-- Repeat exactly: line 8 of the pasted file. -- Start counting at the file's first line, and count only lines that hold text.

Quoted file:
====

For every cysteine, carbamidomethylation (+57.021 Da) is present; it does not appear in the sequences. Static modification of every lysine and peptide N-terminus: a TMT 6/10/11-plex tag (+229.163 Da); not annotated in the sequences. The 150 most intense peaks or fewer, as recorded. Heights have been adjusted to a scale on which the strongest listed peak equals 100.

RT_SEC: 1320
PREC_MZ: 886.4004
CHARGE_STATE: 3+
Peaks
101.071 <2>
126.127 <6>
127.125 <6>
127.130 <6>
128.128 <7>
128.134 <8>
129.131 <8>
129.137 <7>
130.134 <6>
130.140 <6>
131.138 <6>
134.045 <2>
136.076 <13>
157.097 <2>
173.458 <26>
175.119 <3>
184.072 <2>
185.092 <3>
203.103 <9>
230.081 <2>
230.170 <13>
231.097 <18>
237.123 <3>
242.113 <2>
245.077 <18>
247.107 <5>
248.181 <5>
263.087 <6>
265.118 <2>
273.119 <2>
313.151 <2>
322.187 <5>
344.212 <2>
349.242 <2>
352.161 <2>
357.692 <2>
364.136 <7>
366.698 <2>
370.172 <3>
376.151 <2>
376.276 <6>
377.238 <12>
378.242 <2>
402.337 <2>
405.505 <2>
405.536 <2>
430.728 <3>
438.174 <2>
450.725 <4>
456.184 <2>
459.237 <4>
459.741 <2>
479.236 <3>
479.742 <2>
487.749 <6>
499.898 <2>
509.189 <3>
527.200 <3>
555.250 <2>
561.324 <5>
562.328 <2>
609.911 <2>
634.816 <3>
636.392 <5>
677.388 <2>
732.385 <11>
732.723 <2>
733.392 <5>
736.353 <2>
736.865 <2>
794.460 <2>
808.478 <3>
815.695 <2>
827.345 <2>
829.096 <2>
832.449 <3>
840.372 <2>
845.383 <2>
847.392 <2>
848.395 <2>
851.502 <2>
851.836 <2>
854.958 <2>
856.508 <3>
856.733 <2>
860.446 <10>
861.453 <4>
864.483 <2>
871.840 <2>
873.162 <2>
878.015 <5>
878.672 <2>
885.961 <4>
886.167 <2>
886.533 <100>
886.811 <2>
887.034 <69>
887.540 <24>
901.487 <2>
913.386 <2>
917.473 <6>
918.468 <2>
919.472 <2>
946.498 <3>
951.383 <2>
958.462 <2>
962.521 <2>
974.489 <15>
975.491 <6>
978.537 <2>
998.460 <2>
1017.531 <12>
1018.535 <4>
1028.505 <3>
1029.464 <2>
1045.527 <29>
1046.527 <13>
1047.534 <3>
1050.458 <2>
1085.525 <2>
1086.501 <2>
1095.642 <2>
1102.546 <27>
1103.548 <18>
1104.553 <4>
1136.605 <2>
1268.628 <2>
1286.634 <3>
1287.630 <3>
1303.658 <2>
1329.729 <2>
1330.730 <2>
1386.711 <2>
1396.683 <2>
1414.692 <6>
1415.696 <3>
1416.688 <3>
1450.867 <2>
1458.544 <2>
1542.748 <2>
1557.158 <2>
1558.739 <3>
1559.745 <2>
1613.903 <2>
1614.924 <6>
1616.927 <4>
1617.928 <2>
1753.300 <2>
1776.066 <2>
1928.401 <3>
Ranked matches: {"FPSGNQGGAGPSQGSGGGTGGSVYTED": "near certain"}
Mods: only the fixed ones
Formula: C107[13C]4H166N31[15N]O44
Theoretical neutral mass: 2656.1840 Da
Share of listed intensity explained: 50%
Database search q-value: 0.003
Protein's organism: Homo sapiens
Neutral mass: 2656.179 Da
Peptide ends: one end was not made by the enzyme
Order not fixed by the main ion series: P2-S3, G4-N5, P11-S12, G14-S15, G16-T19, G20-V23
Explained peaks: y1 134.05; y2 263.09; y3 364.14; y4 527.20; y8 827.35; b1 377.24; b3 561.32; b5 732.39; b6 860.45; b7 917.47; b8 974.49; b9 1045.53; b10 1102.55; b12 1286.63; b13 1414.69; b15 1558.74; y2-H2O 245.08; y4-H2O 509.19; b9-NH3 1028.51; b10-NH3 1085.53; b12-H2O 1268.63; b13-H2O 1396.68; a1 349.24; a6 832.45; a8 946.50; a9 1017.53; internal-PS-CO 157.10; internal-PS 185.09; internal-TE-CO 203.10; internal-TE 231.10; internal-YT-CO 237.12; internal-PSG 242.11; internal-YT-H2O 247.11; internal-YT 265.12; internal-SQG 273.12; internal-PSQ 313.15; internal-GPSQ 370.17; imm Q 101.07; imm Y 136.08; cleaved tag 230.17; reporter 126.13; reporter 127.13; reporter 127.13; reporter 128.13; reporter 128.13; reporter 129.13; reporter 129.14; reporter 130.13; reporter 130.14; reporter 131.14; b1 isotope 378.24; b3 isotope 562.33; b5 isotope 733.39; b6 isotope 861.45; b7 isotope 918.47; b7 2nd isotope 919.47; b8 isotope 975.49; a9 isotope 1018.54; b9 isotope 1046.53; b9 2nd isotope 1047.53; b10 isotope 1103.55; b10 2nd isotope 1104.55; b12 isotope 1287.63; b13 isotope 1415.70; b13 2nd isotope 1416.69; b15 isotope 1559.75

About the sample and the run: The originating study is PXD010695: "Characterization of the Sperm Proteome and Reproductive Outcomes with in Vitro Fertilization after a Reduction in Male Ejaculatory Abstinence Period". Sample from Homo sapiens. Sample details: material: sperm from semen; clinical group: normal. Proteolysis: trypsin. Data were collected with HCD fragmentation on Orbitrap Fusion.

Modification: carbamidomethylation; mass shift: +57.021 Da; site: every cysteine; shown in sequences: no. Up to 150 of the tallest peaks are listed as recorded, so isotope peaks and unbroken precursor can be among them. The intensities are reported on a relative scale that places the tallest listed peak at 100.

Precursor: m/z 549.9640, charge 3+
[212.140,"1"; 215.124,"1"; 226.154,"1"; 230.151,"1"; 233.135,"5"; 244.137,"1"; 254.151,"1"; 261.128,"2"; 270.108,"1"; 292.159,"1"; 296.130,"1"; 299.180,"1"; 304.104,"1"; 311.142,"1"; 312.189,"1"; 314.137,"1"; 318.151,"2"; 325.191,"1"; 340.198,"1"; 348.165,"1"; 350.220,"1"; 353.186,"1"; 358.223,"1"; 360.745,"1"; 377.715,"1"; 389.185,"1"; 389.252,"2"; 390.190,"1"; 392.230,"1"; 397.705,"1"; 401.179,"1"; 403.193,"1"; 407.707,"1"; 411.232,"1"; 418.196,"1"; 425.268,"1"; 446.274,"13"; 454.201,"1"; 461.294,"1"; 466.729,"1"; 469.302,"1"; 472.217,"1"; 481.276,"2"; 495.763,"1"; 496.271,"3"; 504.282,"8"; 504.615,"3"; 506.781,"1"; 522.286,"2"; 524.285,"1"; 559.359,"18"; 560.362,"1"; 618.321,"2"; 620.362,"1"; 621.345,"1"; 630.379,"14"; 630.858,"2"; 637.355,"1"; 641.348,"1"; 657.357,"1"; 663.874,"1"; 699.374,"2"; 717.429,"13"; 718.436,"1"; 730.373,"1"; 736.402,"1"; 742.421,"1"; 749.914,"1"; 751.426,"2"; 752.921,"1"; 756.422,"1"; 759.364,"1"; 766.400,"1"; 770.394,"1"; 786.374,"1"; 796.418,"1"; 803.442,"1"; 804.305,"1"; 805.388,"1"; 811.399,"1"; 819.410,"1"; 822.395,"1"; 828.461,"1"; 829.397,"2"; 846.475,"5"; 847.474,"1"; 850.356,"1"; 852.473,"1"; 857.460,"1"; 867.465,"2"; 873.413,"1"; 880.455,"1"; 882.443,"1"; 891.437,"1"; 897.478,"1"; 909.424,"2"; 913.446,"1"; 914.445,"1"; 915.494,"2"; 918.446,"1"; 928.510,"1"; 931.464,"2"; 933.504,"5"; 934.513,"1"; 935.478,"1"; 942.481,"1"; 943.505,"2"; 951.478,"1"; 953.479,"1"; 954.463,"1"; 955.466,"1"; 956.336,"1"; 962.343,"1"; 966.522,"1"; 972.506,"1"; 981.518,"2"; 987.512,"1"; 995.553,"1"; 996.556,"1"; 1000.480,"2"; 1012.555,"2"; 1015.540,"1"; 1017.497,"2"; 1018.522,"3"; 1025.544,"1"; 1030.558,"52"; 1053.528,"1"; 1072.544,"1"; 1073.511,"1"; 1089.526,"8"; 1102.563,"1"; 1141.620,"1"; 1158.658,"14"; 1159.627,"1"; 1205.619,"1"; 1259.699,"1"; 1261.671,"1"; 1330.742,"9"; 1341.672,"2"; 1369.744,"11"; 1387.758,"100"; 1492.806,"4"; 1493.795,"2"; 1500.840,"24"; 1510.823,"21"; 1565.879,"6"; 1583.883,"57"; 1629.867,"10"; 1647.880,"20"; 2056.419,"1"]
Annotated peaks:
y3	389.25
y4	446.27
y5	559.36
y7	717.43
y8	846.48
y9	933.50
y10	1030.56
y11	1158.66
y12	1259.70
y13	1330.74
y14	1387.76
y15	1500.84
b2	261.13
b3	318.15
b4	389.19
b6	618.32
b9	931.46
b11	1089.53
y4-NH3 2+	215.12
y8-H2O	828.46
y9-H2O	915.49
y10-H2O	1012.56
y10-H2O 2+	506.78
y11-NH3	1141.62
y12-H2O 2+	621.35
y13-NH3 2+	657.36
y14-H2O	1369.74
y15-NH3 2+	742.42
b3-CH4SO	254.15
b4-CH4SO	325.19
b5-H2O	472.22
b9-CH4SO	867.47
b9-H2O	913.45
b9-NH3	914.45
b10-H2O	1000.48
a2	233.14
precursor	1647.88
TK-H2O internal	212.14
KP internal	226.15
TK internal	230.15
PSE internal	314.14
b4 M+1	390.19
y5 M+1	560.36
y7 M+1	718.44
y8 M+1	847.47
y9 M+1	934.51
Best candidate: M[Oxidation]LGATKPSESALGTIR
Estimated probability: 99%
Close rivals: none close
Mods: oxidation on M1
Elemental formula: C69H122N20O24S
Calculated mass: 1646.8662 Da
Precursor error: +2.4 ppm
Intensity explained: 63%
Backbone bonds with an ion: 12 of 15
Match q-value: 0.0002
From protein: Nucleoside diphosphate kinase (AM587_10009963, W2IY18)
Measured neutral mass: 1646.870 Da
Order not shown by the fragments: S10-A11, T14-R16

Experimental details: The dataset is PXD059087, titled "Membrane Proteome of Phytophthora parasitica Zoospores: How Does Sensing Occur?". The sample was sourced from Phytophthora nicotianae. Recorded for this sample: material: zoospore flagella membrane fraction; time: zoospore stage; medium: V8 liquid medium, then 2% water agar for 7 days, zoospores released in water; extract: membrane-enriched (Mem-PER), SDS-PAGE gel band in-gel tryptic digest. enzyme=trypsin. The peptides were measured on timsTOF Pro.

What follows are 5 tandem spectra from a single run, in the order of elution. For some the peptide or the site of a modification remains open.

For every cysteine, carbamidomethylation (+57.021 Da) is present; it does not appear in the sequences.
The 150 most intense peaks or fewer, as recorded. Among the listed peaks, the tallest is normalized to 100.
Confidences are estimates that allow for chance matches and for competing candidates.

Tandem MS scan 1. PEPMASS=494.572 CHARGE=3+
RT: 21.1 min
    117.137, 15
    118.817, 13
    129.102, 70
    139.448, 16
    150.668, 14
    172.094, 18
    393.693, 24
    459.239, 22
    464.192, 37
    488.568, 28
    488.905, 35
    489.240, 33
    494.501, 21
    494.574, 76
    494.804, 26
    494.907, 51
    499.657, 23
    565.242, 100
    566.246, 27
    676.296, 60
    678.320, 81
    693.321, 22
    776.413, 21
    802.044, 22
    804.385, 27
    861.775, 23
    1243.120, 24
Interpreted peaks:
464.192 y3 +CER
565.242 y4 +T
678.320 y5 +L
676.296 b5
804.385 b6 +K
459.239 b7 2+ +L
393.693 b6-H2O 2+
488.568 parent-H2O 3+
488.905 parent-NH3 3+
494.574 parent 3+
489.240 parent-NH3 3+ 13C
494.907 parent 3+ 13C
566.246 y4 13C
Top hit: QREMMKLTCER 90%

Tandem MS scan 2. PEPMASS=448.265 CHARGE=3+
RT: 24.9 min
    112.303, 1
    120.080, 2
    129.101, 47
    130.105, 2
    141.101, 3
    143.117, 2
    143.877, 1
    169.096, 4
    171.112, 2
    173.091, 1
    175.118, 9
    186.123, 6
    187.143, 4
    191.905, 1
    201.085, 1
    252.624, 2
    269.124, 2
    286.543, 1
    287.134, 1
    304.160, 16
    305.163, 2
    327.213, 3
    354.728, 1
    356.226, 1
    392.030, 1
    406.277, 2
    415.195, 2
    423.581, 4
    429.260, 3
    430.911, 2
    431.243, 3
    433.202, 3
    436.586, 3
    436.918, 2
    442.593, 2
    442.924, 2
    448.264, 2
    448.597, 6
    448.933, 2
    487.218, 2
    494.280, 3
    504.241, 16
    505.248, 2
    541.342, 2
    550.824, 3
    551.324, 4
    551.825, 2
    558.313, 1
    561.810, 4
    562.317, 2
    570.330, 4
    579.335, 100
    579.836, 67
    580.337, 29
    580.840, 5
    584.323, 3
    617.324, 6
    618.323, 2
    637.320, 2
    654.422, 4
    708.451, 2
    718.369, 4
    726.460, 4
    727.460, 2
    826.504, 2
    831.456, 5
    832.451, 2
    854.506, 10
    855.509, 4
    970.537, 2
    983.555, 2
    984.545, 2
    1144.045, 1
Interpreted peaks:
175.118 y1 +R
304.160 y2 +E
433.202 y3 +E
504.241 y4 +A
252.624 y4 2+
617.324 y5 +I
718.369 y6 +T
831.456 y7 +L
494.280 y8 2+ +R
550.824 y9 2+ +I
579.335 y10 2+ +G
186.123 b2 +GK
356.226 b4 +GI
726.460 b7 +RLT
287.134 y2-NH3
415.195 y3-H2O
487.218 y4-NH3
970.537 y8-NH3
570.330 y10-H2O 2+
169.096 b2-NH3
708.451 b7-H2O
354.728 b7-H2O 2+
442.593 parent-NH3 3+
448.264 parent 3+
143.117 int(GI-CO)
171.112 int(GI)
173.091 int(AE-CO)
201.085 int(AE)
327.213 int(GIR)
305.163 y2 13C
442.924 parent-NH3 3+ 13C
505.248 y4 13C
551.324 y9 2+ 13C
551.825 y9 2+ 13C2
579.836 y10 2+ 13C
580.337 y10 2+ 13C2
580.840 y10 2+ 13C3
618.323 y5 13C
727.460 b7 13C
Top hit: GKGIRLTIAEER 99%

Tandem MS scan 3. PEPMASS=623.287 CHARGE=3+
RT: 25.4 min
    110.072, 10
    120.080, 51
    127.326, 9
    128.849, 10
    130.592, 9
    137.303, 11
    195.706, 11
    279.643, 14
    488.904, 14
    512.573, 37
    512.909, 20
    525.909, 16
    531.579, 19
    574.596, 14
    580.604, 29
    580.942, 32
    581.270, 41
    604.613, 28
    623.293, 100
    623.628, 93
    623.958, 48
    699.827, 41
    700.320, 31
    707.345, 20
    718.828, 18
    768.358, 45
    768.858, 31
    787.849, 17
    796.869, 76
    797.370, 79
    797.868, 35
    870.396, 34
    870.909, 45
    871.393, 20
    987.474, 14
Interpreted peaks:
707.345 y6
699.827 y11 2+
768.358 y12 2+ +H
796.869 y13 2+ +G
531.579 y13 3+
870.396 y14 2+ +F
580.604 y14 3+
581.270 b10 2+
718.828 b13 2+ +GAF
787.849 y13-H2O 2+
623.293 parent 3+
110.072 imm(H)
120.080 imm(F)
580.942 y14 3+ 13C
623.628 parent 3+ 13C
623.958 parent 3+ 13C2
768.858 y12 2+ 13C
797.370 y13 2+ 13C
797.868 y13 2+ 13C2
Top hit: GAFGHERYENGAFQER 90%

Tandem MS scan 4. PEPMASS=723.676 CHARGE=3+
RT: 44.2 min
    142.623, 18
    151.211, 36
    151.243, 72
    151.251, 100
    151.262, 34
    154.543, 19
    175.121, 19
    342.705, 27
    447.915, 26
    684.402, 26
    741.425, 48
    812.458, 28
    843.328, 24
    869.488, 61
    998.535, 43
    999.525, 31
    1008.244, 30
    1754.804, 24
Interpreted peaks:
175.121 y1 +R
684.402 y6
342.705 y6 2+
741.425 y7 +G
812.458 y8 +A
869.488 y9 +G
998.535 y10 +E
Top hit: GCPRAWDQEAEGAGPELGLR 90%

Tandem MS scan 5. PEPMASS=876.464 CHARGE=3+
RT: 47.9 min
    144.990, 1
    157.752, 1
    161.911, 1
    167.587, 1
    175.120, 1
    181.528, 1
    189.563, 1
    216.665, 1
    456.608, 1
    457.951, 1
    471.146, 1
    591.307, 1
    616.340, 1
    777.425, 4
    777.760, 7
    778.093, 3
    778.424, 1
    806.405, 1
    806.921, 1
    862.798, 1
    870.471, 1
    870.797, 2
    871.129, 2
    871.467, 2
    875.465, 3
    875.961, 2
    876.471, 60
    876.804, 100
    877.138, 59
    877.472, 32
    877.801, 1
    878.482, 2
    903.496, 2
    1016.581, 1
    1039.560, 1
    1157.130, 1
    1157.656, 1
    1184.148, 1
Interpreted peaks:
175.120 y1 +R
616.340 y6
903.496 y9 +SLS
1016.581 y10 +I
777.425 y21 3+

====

127.125 <6>